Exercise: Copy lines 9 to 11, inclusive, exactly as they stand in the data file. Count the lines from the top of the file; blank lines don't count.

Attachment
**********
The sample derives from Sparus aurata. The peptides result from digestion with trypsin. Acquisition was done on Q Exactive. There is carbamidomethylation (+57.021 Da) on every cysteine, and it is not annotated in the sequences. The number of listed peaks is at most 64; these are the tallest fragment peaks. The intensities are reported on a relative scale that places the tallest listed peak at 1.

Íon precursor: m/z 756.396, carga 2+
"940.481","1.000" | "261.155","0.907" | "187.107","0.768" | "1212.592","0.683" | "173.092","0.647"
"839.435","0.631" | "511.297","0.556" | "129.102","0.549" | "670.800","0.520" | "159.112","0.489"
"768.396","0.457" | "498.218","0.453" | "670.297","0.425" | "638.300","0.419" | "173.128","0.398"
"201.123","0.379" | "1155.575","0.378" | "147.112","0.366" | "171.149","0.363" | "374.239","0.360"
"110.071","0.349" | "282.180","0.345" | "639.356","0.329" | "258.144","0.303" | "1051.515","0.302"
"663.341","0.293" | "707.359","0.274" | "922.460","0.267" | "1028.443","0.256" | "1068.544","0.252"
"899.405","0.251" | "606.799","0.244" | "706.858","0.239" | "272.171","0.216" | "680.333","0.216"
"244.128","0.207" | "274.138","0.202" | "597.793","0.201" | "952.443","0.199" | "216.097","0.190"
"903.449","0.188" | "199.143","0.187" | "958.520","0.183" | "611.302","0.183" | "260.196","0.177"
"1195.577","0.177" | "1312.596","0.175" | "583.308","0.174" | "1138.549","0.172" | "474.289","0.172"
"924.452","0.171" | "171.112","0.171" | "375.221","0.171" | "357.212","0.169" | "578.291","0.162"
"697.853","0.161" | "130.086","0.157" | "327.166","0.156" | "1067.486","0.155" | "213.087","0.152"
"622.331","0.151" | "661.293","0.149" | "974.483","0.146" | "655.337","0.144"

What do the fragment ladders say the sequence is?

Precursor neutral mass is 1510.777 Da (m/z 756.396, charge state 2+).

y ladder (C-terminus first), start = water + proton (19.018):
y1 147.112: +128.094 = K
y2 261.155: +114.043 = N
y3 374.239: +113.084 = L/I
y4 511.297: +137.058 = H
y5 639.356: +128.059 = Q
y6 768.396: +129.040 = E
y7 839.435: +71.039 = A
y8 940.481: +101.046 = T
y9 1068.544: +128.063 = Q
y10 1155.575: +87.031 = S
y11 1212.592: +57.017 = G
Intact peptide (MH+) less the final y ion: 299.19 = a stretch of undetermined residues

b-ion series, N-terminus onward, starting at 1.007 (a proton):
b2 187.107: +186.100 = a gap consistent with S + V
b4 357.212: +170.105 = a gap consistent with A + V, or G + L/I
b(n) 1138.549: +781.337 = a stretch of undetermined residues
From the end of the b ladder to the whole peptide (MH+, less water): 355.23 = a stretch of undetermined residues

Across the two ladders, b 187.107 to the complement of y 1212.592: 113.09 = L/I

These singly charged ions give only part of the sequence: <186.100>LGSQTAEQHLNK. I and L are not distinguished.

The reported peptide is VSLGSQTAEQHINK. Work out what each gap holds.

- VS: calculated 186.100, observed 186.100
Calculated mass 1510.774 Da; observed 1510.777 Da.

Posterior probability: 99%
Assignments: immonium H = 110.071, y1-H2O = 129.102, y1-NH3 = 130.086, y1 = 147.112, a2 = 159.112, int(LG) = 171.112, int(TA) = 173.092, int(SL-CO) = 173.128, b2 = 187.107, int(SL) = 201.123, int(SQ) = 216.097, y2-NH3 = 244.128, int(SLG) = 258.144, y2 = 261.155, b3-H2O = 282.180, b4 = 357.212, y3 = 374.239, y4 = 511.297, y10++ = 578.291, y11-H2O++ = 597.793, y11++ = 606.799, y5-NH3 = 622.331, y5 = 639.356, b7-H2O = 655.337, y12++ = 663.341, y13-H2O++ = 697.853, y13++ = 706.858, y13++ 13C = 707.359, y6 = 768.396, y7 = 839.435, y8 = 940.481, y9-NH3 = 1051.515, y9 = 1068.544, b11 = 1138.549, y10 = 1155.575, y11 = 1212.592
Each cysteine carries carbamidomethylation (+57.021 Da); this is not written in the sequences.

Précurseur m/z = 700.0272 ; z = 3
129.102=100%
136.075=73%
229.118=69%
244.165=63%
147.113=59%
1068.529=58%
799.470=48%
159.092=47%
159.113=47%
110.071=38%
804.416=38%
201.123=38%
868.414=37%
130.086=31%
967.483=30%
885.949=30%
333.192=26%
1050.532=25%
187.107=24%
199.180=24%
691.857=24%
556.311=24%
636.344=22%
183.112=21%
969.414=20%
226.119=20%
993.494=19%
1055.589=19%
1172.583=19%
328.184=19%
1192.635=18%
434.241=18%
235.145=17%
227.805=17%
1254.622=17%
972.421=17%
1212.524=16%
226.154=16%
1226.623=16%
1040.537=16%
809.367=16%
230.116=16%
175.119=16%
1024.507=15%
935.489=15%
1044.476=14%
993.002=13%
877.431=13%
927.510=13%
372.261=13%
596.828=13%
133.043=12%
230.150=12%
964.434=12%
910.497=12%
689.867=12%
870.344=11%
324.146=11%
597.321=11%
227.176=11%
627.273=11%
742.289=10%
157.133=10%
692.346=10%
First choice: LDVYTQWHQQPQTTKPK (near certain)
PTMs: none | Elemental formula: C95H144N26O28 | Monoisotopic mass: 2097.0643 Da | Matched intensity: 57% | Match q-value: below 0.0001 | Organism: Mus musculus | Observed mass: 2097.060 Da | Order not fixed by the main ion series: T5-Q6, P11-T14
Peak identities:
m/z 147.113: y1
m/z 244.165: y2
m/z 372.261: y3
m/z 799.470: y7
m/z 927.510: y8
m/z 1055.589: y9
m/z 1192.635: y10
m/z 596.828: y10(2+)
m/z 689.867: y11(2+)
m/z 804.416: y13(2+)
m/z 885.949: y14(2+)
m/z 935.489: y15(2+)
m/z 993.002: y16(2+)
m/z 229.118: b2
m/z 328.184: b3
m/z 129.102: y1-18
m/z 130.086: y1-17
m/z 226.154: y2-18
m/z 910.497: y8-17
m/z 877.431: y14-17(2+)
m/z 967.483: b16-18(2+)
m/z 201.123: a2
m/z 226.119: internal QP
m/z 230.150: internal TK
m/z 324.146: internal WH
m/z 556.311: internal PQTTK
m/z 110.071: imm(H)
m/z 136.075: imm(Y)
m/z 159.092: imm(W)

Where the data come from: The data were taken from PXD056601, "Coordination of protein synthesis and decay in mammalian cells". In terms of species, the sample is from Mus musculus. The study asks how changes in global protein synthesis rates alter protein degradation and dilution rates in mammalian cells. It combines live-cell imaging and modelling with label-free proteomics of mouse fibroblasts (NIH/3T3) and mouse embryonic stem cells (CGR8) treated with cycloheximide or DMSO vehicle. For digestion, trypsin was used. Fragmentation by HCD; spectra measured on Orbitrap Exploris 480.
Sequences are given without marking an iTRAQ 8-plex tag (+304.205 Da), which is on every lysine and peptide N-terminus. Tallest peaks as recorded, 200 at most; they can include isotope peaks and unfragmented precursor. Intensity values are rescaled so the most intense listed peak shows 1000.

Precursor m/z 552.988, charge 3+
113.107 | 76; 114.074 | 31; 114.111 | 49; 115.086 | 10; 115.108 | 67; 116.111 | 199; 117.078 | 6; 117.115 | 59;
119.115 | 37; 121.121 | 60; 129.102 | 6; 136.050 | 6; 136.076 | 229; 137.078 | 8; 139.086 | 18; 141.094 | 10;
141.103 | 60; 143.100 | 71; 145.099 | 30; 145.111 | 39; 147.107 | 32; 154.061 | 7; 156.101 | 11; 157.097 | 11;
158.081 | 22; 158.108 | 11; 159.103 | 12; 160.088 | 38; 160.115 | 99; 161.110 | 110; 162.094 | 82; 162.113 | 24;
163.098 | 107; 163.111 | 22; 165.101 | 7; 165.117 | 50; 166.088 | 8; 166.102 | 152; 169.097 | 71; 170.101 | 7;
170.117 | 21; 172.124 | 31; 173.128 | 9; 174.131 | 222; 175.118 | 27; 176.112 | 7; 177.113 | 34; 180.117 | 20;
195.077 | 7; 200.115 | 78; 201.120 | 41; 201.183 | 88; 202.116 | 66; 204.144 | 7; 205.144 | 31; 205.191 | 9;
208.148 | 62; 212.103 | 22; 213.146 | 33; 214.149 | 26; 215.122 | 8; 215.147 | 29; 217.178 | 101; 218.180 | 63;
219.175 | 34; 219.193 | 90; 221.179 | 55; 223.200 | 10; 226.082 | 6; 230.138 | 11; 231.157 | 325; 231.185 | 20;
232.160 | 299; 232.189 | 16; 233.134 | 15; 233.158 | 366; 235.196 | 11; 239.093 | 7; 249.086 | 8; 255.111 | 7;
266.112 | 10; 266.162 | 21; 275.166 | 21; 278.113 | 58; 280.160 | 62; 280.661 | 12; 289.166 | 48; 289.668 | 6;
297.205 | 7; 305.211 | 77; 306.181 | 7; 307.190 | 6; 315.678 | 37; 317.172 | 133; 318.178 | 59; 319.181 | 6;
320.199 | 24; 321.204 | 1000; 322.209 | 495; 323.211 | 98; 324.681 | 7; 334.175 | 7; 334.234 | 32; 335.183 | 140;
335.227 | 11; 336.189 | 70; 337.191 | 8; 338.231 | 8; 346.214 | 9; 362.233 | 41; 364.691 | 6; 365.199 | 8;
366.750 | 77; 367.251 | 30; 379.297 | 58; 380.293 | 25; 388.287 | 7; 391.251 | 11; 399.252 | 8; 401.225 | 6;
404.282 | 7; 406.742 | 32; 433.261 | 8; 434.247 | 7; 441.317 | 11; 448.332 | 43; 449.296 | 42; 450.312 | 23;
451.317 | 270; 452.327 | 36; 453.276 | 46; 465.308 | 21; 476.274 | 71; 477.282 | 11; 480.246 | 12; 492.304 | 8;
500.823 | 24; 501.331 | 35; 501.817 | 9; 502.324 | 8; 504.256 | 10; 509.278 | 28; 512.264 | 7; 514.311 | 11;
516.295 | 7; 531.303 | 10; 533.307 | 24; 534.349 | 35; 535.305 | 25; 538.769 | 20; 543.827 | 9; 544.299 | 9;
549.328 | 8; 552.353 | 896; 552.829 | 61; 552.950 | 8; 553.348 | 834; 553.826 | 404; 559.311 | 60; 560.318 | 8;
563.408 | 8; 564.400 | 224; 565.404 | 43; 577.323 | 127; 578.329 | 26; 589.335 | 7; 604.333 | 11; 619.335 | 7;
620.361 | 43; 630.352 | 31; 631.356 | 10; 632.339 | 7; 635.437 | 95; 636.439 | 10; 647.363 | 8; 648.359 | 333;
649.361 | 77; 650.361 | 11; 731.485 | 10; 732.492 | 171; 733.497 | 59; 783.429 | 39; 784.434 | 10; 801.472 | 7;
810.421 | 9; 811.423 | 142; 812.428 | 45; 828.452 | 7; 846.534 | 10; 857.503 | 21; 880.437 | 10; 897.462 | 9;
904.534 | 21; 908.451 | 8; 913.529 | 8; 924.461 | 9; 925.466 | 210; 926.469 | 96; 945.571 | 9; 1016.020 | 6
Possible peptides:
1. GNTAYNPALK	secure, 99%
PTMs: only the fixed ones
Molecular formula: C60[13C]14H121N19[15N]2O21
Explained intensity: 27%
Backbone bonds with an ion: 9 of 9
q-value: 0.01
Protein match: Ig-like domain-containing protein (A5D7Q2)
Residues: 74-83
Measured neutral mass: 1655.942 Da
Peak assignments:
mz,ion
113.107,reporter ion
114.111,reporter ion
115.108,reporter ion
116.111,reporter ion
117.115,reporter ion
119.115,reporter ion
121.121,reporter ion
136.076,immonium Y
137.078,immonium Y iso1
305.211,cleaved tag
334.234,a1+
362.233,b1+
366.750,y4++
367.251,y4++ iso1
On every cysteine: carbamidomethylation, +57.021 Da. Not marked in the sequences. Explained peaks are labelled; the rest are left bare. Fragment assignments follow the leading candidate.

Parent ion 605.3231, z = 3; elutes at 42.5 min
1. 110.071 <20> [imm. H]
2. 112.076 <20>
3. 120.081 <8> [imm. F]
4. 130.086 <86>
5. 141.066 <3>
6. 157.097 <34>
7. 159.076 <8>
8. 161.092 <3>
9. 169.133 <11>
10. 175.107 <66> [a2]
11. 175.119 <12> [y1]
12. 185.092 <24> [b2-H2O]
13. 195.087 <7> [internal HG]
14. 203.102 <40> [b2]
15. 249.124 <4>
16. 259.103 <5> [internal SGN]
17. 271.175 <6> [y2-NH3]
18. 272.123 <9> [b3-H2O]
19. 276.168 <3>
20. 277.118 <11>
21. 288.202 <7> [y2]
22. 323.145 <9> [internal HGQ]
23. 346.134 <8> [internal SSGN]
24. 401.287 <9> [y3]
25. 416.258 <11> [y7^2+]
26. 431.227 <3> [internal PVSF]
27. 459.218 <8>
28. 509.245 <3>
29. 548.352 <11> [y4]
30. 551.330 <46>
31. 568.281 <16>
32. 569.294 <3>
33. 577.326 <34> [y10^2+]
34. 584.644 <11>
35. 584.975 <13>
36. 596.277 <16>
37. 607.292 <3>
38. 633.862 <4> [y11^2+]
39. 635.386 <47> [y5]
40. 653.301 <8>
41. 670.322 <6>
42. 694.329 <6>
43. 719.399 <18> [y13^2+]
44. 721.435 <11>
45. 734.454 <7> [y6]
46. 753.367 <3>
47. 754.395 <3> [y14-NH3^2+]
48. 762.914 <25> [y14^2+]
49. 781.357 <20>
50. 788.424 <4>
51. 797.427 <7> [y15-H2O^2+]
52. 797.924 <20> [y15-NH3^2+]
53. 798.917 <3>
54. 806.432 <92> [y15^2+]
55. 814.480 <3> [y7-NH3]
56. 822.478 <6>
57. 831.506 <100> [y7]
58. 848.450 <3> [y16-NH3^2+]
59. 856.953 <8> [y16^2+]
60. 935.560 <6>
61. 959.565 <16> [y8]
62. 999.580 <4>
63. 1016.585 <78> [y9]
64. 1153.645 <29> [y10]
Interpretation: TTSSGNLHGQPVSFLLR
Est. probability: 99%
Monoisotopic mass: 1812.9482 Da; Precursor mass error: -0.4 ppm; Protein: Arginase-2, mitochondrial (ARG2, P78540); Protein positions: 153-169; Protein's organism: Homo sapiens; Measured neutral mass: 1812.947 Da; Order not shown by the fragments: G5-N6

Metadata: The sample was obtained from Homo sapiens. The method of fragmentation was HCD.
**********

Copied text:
"899.405","0.251" | "606.799","0.244" | "706.858","0.239" | "272.171","0.216" | "680.333","0.216"
"244.128","0.207" | "274.138","0.202" | "597.793","0.201" | "952.443","0.199" | "216.097","0.190"
"903.449","0.188" | "199.143","0.187" | "958.520","0.183" | "611.302","0.183" | "260.196","0.177"